Drugalyzers hit the streets of Halifax to test for drugged drivers

Two models of so-called 'drugalyzers' that test for drug use among drivers are now being used by Halifax Regional Police in a national pilot project by Public Safety Canada.

Halifax Regional Police in national pilot project by Public Safety Canada

Const. Kristine Fraser is trained to participate in the drugalyzer pilot project. (Elizabeth Chiu/CBC )

Two models of so-called "drugalyzers" that test for drug use among drivers are now being used by Halifax Regional Police in a national pilot project by Public Safety Canada.

The portable devices by Alere and Securetec, which collect and analyze saliva samples for the presence of cocaine, opioids, methamphetamine, MDMA (ecstasy) and cannabis are being tested with the help of volunteer drivers in roadside checks around Halifax.

Saliva is collected on three pads on the Securetec drug wipe test. (Elizabeth Chiu/CBC)

Three HRP officers have been trained to participate in the pilot. They're trying out the DrugWipe 5 by Securetec, a plastic applicator with three pads that change colour when saturated and requires eight minutes to analyze the sample.

Device indicates presence of drugs in system

The other model, manufactured by Alere, looks like a cotton swab with an indicator that turns blue when enough spit has been collected. Its results are ready in five minutes.

Neither device measures an actual level of impairment. Rather, they indicate whether there's a presence of drugs in the system with either positive or negative reading, said Const. Kristine Fraser, a traffic unit officer who's participating in the pilot.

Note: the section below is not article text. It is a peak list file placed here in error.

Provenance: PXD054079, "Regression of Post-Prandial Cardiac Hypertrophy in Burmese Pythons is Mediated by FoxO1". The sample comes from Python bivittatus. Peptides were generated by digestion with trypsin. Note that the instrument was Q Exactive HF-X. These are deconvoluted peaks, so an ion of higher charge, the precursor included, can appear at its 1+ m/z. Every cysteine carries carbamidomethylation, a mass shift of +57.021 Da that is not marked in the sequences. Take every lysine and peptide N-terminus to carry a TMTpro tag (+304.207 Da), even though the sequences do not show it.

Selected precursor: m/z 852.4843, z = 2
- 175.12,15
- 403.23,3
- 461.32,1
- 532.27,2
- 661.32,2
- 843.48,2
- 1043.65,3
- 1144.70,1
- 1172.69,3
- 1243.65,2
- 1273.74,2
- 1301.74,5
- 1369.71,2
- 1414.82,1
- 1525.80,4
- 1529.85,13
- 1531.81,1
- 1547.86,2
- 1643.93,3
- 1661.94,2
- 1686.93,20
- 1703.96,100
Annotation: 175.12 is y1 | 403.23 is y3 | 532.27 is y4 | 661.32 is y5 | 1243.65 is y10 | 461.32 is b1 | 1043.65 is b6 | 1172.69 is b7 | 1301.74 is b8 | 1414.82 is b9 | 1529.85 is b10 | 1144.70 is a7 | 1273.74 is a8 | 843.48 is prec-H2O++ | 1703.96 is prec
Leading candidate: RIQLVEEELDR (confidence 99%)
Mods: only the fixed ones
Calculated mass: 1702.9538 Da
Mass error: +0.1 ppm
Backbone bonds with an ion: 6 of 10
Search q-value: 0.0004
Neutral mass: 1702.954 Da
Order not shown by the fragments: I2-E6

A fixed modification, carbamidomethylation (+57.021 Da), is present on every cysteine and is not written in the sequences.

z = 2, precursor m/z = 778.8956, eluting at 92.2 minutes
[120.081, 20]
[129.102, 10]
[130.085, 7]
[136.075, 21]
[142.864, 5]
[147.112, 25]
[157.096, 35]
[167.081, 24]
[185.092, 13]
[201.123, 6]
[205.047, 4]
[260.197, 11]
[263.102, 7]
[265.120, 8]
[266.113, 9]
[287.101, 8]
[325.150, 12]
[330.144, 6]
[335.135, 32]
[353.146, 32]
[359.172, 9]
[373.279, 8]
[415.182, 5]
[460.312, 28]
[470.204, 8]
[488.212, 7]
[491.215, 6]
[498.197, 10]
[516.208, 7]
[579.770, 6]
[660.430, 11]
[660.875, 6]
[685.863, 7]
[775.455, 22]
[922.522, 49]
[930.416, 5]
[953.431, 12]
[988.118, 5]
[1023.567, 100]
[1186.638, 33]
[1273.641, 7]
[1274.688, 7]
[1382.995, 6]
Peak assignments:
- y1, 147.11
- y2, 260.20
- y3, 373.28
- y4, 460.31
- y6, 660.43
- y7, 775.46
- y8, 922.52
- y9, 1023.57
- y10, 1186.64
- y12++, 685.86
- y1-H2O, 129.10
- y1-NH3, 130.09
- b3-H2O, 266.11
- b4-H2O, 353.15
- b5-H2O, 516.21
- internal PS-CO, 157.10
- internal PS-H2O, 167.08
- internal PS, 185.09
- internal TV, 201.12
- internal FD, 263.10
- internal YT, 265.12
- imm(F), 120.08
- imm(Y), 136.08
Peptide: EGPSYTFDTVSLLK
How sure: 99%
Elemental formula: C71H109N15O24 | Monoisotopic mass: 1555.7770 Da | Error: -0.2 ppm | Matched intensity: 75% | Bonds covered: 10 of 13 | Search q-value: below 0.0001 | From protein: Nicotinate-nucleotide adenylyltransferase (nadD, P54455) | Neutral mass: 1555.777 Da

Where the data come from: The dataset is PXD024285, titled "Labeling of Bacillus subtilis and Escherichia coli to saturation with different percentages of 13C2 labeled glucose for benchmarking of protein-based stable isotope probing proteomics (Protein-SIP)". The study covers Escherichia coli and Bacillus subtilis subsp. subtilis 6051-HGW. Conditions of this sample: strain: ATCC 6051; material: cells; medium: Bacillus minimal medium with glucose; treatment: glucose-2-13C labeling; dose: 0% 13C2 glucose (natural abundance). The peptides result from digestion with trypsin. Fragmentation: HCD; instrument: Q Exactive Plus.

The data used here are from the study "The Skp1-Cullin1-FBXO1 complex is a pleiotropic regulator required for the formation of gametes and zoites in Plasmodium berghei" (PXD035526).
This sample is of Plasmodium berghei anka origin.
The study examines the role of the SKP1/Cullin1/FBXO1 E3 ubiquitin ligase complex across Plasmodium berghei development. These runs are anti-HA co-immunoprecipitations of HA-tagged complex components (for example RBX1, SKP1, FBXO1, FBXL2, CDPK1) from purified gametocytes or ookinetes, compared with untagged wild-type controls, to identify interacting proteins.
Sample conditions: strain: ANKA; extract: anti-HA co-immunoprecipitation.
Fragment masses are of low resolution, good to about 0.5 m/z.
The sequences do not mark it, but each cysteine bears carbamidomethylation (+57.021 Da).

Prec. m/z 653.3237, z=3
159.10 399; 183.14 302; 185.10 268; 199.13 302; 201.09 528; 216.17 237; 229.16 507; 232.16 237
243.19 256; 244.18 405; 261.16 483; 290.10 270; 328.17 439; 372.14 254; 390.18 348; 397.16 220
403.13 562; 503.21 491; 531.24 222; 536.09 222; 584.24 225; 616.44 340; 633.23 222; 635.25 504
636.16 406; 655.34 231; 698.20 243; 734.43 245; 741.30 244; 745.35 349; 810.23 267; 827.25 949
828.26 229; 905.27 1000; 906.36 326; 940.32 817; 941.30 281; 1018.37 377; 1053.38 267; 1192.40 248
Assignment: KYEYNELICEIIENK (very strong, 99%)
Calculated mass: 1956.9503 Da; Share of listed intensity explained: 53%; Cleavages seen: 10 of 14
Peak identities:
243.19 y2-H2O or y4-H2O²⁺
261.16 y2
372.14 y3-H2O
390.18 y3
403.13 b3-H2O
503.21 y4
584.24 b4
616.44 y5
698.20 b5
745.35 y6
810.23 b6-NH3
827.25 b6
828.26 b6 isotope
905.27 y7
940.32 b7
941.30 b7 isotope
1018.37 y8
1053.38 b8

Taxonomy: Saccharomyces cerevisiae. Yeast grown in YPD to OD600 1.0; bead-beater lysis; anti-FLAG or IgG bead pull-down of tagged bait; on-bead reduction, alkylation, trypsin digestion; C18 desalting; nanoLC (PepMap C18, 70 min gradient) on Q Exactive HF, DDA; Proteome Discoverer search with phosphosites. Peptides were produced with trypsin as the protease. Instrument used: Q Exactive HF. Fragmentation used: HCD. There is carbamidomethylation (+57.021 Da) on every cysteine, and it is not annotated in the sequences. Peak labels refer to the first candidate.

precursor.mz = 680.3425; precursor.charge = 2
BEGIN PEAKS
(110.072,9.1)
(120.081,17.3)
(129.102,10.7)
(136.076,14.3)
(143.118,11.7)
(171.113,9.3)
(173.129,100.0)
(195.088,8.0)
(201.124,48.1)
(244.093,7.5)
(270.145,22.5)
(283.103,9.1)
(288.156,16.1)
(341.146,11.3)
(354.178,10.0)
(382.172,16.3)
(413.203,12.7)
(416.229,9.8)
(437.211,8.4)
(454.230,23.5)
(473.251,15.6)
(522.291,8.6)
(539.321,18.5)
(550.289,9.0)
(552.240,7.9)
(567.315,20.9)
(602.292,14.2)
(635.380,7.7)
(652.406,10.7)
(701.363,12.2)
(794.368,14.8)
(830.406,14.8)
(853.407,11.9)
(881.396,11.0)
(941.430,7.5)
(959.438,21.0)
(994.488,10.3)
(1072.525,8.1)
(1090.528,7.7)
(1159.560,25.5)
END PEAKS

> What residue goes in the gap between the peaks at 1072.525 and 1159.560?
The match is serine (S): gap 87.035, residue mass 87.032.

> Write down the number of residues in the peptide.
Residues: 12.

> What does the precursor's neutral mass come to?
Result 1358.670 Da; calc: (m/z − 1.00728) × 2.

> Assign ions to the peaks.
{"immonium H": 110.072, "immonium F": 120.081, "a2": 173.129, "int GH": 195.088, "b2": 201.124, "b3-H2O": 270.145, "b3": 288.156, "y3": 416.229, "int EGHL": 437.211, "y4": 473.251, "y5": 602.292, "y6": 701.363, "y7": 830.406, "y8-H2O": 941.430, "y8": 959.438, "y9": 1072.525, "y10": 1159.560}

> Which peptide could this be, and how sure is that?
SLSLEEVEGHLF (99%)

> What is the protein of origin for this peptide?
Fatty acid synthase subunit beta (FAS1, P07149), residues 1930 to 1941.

The Alere oral fluid test looks like a cotton swab with an indicator that turns blue when it's saturated. (Elizabeth Chiu/CBC)

She said if the device becomes legal for use in Canada, a positive reading would result in a driver being sent to a drug recognition officer for assessment of impairment.

By the end of February, HRP hopes to have tested each device 100 times with comments from officers on how well it worked, particularly at night, and in cold, wintry conditions.

No set level of drug impairment

The federal pilot project comes as the Trudeau government moves ahead on its election promise to legalize recreational marijuana use. 

But there are foggy issues. Unlike the blood alcohol level of impairment, which is set at 0.08, there's no established limit for drugged driving.

A sample printout of an Alere drug test. (Elizabeth Chiu/CBC )

Nadine Wentzell, a pharmacist, former narcotics inspector with Health Canada, and a consultant to employers on drug use among employees, said Ottawa needs to act soon, especially as legalized marijuana use becomes a reality.

"Someone has to take a stand," said Wentzell, who suggested toxicologists as experts in the field.

"Set a level at or above which we have impairment concern and then go from there. That's the real crux of the problem."

Drugged drivers cause more fatal crashes

MADD Canada has been lobbying for the devices, which are used elsewhere in the world. According to the impaired driving awareness group, drugged drivers caused more deadly crashes than drunk motorists in Nova Scotia in 2012. 

There were 92 fatal crashes that year, and among them, 24.1 per cent were caused by victims who tested positive for drugs alone compared to 14.6 per cent for alcohol.

Fraser said the use of cannabis or opioids for medical purposes does not entitle someone to get behind the wheel.

"It's not illegal to have the drugs in your system – it's illegal to be impaired by them," she said.

About the Author

Elizabeth Chiu


Elizabeth Chiu is a reporter with CBC Nova Scotia and host of Atlantic Tonight on Saturdays at 7, 7:30 in Newfoundland. If you have a story idea for her, contact her at elizabeth.chiu@cbc.ca.

With files from Tom Murphy